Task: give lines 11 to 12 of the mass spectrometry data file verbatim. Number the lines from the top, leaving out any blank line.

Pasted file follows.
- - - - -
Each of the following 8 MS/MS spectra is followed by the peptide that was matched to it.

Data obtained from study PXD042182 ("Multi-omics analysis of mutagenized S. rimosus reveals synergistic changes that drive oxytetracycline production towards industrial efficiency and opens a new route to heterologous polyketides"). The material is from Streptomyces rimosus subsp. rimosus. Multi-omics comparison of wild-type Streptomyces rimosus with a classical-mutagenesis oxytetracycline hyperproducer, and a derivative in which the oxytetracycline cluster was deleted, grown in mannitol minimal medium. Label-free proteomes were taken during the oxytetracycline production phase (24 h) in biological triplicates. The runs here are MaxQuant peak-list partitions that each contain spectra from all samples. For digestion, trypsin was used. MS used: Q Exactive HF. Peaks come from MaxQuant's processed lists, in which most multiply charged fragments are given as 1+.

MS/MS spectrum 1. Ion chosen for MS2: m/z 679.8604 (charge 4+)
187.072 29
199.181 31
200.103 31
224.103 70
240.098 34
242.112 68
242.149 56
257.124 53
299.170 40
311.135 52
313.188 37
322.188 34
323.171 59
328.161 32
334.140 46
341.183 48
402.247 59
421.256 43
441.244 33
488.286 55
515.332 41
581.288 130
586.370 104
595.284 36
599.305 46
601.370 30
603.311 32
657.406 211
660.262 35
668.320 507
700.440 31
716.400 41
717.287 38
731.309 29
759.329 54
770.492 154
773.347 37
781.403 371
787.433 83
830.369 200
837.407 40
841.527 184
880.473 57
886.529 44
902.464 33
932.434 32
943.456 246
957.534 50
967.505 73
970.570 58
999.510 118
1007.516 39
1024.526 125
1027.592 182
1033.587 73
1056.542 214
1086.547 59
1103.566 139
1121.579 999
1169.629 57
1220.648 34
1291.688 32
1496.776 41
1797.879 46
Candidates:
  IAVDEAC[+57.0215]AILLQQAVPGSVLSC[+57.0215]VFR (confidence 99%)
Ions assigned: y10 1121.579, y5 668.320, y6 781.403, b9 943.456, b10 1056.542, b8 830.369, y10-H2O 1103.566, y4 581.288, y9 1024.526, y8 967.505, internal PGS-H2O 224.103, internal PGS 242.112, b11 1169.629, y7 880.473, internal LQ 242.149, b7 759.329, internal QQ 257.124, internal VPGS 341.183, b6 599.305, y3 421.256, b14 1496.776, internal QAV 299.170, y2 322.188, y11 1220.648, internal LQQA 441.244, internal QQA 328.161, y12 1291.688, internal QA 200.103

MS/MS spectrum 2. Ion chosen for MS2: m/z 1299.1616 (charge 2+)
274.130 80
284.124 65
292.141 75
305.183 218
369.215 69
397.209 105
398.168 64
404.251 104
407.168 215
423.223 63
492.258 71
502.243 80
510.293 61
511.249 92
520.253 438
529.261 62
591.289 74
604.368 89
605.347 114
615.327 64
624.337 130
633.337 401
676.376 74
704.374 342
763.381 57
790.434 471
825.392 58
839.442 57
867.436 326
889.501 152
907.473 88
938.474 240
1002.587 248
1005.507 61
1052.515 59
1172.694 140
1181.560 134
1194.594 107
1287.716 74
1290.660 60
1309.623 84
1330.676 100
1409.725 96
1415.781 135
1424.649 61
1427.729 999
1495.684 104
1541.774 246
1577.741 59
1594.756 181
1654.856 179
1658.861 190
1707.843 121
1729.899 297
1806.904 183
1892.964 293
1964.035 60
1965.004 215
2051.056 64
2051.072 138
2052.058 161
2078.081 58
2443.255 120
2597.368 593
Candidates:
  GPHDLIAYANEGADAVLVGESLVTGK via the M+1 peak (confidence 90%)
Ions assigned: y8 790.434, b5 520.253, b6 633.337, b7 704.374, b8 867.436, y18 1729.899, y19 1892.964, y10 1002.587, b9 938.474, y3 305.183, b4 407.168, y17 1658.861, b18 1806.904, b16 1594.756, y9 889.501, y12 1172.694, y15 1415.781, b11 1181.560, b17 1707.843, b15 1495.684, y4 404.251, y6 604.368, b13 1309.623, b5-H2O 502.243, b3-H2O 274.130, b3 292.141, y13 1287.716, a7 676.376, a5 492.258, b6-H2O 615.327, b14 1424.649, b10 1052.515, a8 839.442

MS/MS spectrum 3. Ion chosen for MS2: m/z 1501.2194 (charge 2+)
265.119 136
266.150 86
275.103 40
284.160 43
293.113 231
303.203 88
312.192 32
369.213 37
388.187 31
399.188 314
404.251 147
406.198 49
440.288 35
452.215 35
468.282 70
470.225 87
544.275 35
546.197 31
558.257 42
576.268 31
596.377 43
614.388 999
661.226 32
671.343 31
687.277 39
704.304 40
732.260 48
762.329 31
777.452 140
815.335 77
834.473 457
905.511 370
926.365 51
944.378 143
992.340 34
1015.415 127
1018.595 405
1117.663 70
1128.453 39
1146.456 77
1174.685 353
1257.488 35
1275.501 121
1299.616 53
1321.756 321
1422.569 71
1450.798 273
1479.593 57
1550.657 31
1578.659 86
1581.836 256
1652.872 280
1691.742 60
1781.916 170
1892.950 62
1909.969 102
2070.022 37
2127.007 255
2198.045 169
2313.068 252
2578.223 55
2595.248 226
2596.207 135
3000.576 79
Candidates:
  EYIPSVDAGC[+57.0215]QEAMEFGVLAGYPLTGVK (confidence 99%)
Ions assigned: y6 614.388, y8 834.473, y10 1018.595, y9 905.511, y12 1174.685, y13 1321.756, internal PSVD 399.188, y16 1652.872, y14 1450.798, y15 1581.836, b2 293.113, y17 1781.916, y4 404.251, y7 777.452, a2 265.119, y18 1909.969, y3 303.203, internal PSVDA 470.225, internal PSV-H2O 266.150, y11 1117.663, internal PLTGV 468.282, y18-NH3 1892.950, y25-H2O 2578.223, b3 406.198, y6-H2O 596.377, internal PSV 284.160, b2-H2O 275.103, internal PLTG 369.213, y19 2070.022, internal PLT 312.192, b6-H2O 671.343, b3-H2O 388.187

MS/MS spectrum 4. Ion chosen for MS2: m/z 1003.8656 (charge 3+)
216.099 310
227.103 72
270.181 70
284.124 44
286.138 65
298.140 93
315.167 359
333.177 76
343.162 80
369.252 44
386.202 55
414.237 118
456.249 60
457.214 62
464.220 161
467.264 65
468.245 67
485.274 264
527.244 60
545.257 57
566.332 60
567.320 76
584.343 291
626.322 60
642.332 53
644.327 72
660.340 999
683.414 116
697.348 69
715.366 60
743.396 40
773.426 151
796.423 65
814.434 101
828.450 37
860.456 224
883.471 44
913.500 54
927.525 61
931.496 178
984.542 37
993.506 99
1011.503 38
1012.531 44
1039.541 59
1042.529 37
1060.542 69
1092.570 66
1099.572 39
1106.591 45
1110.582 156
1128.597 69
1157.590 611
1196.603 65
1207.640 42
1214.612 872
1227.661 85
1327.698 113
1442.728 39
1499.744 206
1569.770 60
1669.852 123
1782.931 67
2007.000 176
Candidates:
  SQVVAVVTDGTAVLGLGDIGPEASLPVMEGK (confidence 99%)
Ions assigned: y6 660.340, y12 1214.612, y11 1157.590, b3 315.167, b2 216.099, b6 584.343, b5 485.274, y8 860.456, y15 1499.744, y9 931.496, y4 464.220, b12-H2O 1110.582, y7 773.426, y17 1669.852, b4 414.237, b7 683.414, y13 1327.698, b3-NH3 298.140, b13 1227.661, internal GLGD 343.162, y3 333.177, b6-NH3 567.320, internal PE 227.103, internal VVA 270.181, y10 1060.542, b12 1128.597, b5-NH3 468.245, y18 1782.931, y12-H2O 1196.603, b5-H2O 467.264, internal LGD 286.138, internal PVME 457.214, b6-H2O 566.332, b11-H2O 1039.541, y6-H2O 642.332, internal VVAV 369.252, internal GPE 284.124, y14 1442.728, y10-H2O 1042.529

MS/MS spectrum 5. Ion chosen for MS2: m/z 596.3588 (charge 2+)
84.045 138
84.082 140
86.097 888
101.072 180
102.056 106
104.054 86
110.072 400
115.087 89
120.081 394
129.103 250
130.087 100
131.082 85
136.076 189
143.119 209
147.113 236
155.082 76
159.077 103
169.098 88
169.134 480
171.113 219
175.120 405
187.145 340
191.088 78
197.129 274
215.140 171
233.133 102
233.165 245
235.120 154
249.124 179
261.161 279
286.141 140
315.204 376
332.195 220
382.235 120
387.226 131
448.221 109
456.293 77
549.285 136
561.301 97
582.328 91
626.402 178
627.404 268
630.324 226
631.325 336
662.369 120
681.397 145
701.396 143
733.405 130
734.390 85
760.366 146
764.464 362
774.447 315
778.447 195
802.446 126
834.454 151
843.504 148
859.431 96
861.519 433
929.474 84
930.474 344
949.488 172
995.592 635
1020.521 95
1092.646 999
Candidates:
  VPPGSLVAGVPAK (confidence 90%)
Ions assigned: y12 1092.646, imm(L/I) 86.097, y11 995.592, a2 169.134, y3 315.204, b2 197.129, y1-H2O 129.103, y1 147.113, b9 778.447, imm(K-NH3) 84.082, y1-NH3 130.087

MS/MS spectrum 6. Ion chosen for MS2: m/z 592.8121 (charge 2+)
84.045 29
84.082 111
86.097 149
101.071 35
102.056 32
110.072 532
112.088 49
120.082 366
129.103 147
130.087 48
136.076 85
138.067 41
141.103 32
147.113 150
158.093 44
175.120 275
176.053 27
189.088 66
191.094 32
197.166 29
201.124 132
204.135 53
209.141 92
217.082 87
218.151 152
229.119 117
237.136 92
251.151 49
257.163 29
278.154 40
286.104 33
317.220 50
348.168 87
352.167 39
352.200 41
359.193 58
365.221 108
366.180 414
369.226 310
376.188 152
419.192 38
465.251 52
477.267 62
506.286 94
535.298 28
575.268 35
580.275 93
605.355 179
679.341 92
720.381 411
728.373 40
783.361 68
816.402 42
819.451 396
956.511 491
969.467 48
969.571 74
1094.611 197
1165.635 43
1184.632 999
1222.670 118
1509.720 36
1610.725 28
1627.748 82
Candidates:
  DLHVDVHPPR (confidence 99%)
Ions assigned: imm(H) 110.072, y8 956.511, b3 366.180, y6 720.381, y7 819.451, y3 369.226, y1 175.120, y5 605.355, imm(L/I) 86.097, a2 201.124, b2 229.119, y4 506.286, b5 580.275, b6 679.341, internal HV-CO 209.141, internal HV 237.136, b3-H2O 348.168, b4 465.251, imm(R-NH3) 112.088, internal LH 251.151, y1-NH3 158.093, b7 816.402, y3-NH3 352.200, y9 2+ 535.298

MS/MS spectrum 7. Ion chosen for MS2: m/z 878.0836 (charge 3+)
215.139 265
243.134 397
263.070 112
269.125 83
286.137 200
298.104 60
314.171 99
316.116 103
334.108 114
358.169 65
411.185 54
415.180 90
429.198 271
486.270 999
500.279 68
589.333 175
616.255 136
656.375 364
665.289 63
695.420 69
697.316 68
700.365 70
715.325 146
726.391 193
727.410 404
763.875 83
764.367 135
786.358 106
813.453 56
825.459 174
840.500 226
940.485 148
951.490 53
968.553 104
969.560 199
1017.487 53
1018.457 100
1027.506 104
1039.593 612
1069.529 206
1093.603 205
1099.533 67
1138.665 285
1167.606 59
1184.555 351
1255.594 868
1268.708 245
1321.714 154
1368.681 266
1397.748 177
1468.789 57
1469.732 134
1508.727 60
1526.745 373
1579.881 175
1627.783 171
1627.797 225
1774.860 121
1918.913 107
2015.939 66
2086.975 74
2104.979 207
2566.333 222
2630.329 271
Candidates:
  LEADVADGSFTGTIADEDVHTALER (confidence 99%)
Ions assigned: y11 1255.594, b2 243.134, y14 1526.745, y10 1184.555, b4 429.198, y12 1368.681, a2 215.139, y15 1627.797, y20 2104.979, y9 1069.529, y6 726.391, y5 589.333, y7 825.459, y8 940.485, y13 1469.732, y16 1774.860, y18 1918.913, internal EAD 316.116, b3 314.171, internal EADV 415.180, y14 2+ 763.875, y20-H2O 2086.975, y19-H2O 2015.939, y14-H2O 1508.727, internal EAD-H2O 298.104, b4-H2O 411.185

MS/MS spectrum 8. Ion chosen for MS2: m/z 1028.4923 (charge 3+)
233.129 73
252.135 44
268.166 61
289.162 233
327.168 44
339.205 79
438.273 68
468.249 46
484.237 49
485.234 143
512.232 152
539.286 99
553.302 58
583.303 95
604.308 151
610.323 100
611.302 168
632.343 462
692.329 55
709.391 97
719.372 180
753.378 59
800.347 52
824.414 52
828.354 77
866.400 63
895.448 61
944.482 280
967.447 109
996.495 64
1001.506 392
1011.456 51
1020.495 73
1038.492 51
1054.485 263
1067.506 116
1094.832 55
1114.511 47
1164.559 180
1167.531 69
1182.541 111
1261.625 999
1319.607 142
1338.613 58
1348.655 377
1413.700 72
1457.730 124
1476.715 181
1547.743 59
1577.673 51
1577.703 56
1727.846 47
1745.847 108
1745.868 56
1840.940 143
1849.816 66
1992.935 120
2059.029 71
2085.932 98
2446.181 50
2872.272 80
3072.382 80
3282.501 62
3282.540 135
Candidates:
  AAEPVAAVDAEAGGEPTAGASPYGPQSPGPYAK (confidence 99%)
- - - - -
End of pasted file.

257.124 53
299.170 40